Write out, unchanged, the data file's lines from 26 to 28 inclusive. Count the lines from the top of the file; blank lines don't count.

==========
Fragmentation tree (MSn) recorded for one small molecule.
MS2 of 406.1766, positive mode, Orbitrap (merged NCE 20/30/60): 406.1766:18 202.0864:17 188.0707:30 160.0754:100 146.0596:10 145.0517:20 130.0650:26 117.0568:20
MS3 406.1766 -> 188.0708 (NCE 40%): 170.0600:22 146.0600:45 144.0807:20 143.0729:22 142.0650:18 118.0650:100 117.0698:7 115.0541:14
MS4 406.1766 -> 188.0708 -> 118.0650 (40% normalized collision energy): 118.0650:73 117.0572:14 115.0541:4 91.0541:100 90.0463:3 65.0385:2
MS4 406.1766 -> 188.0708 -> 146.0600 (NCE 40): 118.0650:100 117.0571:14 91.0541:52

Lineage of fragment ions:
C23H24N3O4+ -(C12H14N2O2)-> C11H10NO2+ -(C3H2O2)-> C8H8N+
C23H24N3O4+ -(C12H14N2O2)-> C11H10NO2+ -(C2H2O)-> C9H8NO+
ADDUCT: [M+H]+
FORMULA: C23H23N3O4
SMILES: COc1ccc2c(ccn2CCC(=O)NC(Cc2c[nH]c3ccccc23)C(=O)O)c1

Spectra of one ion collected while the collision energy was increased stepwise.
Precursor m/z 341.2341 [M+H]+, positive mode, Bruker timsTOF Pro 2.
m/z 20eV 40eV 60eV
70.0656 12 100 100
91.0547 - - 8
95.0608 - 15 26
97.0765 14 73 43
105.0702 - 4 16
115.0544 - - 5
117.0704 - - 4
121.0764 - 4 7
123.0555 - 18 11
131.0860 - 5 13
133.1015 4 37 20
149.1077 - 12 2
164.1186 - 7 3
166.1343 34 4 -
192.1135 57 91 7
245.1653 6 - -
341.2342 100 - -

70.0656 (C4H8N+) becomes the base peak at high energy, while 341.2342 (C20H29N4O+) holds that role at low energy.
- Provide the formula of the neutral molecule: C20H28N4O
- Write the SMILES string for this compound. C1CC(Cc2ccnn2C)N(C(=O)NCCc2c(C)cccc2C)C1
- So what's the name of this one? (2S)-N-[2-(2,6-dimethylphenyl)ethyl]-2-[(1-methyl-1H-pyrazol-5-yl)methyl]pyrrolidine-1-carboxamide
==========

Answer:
149.1077 - 12 2
164.1186 - 7 3
166.1343 34 4 -